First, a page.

Advice to Procurement Professionals: Keep It Simple

Where are we at? Is 2.4a.2 done?
What about 2.2a.2? And 2.3a.2?

I’m listening to two editors trying to sort out what’s done and what’s not.

I’m not sure. I finished 2.1a.4 yesterday
but I don’t think I’ve seen 2.4a.2.

 

 

Where’s Ryan Gosling when you need him?

I understand the impulse to keep related sections together and to number similar sections similarly. The problem arises when there are too many levels. What looks logical and tidy on a spreadsheet, where you can indent or add colour to distinguish sections, doesn’t look quite so clear in other formats; for example:

  • 2.1a.1, 2.1a.2, 2.1a.3, 2.1a.4 – experience sections – corporate
  • 2.1b.1, 2.1b.2, 2.1b.3, 2.1b.4 – experience sections – key personnel
  • 2.2a.1, 2.2a.2, 2.2a.3, 2.2a.4 – technical plans
  • 2.2b.1, 2.2b.2, 2.2b.3, 2.2b.4 – other technical requirements
  • 2.2c.1, 2.2c.2, 2.2c.3, 2.2c.4 – operations plans
  • 2.3a.1, 2.3a.2, 2.3a.3, 2.3a.4 – staffing plans

Worse than its eye-crossing appearance, though, is that it’s impossible to keep it straight when talking about it.

Im. Possible.

If you want to know four things about each bidder (experience, technical plan, operations plan, and staffing plan) for, say, three major technical functions (fleet management, facilities maintenance, logistics), then consider one of these instead:

  • Assign a different number to each of the major things-to-know and a letter to each function:
    • 1A, 1B, 1C – this keeps together all the experience responses
    • 2A, 2B, 2C – this keeps together all the technical plans
    • 3A, 3B, 3C – this keeps together all the operations plans
    • 4A, 4B, 4C – this keeps together all the staffing plans
  • Flip the organization and assign a different number to each technical function and a letter to each of the things-to-know:
    • 1A, 1B, 1C, 1D – this keeps together all the responses related to fleet management
    • 2A, 2B, 2C, 2D – this keeps together all the responses related to facilities maintenance
    • 3A, 3B, 3C, 3D – this keeps together all the responses related to logistics

Does it matter whether you start with a number or a letter? No.

Does it matter whether you organize by thing-to-know or by technical function? Not really. People think of these things differently. You might have a preference based on how you’re going to evaluate the response, and that’s fine.

What does matter is that you don’t get into three-level numbering before you’ve asked for a word of response. What does matter is minimizing (or eliminating) the dagnabbed decimals.  What does matter is using no more numbers and letters than you absolutely need. After all, 10 files numbered 1 to 10 will sort just the same as if they were numbered 2.2a.1, 2.2a.2, 2.2a.3, 2.2a.4, 2.2a.5, 2.2a.6, 2.2a.7, 2.2a.8, 2.2a.9, 2.2a.10, and nobody’s head will explode.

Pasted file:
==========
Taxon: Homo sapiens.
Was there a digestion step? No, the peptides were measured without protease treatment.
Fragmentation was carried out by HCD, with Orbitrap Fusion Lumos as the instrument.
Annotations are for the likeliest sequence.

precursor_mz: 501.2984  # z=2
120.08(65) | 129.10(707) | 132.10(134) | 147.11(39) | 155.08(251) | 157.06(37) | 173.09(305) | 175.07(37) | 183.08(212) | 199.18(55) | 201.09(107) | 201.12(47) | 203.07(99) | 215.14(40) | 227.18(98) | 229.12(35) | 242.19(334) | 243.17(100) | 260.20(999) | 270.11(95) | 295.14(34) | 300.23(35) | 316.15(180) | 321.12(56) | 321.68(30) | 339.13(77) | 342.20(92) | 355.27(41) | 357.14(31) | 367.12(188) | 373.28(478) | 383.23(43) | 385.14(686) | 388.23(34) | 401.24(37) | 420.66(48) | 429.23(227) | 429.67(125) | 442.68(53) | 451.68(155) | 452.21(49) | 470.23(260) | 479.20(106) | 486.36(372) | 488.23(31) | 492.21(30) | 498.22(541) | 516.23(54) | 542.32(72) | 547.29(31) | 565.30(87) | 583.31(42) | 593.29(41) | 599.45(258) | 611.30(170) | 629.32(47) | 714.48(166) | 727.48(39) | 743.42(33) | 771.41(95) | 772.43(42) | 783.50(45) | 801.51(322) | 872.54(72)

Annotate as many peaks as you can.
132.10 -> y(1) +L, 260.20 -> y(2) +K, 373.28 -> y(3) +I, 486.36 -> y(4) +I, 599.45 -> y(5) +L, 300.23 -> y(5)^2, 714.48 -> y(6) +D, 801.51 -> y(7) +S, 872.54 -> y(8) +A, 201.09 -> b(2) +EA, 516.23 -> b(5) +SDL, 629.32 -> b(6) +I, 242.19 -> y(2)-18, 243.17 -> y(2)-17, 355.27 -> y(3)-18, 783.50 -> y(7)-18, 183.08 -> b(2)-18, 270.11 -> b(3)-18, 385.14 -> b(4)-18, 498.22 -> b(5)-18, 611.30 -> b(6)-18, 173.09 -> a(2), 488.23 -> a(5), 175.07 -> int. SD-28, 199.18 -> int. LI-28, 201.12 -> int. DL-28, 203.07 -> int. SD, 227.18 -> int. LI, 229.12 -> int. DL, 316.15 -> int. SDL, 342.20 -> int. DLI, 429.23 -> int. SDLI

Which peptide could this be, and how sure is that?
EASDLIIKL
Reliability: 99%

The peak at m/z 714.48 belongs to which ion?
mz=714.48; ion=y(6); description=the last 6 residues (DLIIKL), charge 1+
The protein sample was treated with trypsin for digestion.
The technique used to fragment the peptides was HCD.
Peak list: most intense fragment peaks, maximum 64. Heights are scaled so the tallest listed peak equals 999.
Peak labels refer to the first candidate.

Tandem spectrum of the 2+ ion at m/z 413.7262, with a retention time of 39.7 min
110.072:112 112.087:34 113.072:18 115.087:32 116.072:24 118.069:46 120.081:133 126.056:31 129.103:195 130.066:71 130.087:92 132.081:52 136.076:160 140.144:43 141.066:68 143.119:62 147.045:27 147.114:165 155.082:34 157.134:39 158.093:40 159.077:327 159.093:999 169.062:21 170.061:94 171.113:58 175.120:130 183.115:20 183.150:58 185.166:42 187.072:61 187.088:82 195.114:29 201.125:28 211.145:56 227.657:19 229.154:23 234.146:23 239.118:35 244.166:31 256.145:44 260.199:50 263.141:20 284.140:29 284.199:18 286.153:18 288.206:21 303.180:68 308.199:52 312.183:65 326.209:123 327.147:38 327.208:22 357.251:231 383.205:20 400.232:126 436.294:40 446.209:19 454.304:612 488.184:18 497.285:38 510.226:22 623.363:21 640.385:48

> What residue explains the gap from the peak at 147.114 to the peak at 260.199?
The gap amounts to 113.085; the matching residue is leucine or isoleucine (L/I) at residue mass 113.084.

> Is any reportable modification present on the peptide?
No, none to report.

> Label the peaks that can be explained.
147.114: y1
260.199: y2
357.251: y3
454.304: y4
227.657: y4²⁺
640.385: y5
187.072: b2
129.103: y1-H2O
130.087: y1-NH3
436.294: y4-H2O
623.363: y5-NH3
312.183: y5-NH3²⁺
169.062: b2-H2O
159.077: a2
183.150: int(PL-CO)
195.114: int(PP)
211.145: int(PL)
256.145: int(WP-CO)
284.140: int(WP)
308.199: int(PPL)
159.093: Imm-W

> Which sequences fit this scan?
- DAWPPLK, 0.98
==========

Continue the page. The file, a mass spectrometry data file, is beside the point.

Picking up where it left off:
Keep. It. Simple.

 


 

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2 Comments

  1. Jim Taylor

    Why is it necessary to invent cascading number systems? I agree that there has to be some process for ordering items (granted, I’m not thinking here of RFPs, etc., but of more conventional communications) but I remain unconvinced that an elaborate numbering system enables anyone to understand what’s being said.
    I object, in principle, to reliance on acronyms, initialisms, and numbering systems, I suppose. At a Nortel seminar, I was told, “Everyone knows what those acronyms stand for.” That night, I went through all the sample pieces of writing the participants had provided, and listed all the acronyms/initialisms they had used. The next morning I gave them a test. No one — repeat, NO ONE — know more than half. And 2.2b.3iii would be even worse.
    Is it not possible simply to use a shortened form, words, instead of these cryptic workarounds? Could the headings not just be “Experience,” “Personnel,” “Functions…”
    Or am I being hopelessly idealistic?
    Jim T

    1. Isabel Gibson

      Jim – You make a good point. I’m with you on acronyms et al, although I kinda like them in tables and organization charts, if supported by a legend. At some point, taking too much space to say something (as in a table cell) makes it harder to grasp. As for numbering systems, there’s certainly room for more use of word labels. I always tried to limit the numbering to 3 digits max – any more than that and I found that it actually obscured the structure. Numbering of some sort seems to be an inherent/assumed/inevitable feature of government writing and certainly of RFPs. I’d say some numbering is necessary, making it easier/possible to ask questions and to cross-reference. “Re Part A, 3.2.b: What the heck?” is simpler than: “Re Technical Plans, the 2nd sub-point under the sentence starting with ‘After contract award . . .’ in the third paragraph on facilities maintenance (for greater certainty, halfway down page 47): What the heck?”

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